A black-and-white portrait of anGie seah, who is dressed in a black blazer, white collared shirt, and black tie. Her long hair is in pigtails. She gazes upwards towards her raised hand, which is holding a miniature hammer.

Photograph courtesy of the artist

Photograph courtesy of the artist

Dreaming With: anGie seah

In the lead up to the opening of Part 2 of the Triennial, our Dreaming With Q&A series provides an exclusive glimpse into the artists’ lives and studios.

Where have you spent your time during the pandemic?
I have been making music, doing domestic chores and decluttering my home, unpacking old works, cycling, and reading.

Five people are gathered in a music studio. Four are at instruments—drums, keyboard, guidar, and microphone—and a fifth stands watching. They wear masks and face each other in a circle formation.

Qianpima. Photograph courtesy of the artist

What books, music, movies, or podcasts have inspired you recently?
Music by my band Qianpima has been very motivating for me (youtu.be/Pwingjytwk0). [It inspires] a sense of collective spirit, making music intuitively with a sole intention to create and improvise without thinking too much.

Music by SsingSsing and Bill Evans.

Books such as 12 Rules for Life: An Antidote to Chaos by Jordan Peterson (Random House Canada, 2018), What I Talk About When I Talk About Running by Haruki Murakami (Vintage, 2009), Tell Them I Said No by Martin Herbert ((Sternberg Press, 2016), and Devotion (Why I Write) by Patti Smith (Yale University Press, 2017).

The David Lynch Twin Peaks TV series.

Small objects appear on a white shelf include several box-shaped pieces inscribed with a letter, miniature ladders, a black clay piece with a forked top, and black, white, and silver stacked blocks.

Scene from the studio. Photograph courtesy of the artist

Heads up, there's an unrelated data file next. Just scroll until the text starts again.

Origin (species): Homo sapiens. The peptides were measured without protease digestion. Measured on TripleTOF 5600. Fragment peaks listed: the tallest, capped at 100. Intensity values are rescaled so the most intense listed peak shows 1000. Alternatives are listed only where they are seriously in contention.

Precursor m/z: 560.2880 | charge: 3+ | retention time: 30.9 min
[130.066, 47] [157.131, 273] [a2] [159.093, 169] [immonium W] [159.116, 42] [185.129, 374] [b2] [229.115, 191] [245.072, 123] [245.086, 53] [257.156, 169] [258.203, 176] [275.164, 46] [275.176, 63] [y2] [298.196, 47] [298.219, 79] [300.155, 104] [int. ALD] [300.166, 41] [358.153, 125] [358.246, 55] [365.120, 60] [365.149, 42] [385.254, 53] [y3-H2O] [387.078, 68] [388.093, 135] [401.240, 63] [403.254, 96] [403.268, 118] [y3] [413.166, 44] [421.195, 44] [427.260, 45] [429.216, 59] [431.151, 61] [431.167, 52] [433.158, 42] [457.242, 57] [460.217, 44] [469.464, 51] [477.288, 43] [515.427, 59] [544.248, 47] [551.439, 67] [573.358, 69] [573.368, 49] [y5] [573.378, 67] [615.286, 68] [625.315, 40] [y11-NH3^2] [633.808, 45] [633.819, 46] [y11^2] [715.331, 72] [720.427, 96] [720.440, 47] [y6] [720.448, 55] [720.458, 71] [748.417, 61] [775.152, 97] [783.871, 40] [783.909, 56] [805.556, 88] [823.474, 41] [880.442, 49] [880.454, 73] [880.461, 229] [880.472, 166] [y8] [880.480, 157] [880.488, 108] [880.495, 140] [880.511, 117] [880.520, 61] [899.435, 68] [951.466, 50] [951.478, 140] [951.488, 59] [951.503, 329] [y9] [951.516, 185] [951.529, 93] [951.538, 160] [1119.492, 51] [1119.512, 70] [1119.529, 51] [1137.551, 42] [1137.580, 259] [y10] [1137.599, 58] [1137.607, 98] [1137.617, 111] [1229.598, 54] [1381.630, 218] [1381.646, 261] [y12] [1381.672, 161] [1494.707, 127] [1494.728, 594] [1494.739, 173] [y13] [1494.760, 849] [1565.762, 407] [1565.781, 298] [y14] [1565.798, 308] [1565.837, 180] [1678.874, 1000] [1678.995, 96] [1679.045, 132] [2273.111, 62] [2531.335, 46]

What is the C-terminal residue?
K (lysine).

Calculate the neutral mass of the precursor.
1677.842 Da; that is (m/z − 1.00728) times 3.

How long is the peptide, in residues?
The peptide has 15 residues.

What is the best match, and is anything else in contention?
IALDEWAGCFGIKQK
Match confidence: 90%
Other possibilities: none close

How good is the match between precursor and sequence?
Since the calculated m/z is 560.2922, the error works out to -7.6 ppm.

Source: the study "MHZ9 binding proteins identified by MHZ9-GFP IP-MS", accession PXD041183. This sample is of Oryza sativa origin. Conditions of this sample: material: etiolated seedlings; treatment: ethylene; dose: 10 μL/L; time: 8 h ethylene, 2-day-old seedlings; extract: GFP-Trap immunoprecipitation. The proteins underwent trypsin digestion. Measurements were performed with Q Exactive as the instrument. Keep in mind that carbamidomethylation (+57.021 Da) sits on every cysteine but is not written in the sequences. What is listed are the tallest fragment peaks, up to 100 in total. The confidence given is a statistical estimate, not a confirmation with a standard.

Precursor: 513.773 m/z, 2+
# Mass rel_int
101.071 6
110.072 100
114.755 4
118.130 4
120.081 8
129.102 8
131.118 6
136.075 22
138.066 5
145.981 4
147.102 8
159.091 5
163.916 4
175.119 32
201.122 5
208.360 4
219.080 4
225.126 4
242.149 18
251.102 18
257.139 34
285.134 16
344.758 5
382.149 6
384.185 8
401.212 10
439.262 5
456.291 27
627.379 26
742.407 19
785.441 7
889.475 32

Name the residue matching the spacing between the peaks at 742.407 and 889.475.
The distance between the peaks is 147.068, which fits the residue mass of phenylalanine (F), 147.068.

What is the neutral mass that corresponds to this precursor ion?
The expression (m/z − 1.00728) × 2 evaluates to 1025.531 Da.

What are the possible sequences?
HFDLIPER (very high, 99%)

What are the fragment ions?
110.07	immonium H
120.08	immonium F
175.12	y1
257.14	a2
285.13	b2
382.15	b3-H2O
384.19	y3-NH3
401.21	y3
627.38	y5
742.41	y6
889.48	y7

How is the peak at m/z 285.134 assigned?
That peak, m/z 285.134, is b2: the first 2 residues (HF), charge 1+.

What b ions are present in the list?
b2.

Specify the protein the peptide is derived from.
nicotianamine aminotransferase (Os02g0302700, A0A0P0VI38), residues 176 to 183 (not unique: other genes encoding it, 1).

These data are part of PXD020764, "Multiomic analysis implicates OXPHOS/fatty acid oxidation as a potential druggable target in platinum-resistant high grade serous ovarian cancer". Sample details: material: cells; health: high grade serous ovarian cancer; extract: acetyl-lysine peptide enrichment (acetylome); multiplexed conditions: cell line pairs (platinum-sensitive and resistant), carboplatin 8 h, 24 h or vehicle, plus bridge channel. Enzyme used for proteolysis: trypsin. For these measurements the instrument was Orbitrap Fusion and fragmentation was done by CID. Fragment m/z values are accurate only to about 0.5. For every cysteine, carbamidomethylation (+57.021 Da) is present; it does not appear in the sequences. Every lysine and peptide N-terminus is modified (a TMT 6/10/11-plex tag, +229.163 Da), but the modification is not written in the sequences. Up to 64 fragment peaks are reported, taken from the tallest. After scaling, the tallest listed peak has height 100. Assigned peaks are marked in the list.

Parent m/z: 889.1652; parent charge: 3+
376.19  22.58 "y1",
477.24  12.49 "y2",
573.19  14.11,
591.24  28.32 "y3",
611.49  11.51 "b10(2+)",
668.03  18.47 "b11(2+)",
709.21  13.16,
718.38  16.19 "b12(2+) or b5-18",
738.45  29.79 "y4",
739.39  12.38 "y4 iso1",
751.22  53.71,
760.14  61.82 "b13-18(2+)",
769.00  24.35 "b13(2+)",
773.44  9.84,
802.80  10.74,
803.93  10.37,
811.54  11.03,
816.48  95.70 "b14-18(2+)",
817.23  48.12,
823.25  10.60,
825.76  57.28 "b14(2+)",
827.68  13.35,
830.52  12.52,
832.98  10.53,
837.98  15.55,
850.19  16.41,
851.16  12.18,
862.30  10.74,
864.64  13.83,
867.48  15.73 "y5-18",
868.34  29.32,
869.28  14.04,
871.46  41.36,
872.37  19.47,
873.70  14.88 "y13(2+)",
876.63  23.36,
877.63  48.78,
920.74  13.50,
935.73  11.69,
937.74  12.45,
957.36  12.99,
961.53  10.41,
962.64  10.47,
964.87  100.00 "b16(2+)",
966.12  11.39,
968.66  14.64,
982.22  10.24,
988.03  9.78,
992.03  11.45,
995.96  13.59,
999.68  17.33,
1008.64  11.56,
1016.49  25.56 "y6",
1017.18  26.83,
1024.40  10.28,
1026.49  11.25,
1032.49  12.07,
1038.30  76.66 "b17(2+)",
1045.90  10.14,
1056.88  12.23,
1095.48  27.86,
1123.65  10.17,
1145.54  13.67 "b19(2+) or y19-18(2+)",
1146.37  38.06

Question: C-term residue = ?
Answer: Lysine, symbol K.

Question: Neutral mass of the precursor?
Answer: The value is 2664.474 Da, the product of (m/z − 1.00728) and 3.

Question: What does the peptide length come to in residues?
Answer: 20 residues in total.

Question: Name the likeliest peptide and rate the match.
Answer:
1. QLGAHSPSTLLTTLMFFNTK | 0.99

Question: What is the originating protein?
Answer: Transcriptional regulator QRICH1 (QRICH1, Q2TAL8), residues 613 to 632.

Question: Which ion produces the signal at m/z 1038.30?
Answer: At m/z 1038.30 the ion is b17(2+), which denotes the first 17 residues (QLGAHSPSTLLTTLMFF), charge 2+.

What are you working on right now?
Starting this year, I will be working on a multi-year art project on mental health with the Singapore theatre company DramaBox. Taking a multi-disciplinary approach, the program will include participatory performances, interactive art installations, and public workshops.

I’ve been researching the spiritual, poetic, and intangible aspects of the human voice. I am planning to revisit the dragon kiln, a historical site in Singapore, and repurposing it as a temporary space for sound recording and exploring its acoustics by activating the space with vocal experimentation. In 2022, I aim to present an exhibition of live performances, art installations, and ceramic works in the kiln space using solar energy to generate the exhibition. I hope to collaborate with craftspeople, musicians, and sound engineers and work towards this production.

Letters made of clay appear on a wood tablet, spelling out words: Be, shaman, comes, when, own, it, salvation, lifts, your, up, to your, that, and spirit. Several hammers made of clay are on the table, as well.

Clay texts in progress. Photograph courtesy of the artist

What artist or work of art has most recently had an impact on you?
The teaching and philosophy of a semi-legendary Buddhist monk, Bodhidharma, who lived during the fifth or sixth century [and was a] founder of Zen teachings and the Shaolin school of Chinese martial arts.

What are you most looking forward to in 2021?
I hope international borders will open and people can travel once again. I [would] like to look at the clouds from the plane again.

What do you want viewers to take away from experiencing your work in the Triennial?
I hope viewers can experience a sense of peace and poetry in my work. To remember the experience and embrace a special moment in it. And everyday life can be filled with wonderment and awe.

A wood table is covered in hundreds of clay forms like long cylinders and pointed, bent triangles. Some forms are assembled together to create a hammer shape.

Hammers in the making. Photograph courtesy of the artist

Are there any fun facts about your practice or your work in the Triennial that you would like to share with readers?
While I was planning my instruction guide, I imagined myself as a martial artist practicing her body movements in various formations. 

Each hammer was handmade by me. I was in a factory-working mode [while] making hammers. Repetitive actions allow me to focus very well. I made 100 hammers per day and created 700 pieces in a week [working] from 9 a.m. to 5 p.m. with half-hour breaks.

The background music from my video piece was created by my band. This track is called “Introductions.”

I was my own model and posed for the poster illustrations and instruction guide.

I felt rather relieved that I had completed the hammer clay pieces three weeks before the COVID-19 lockdown in Singapore began.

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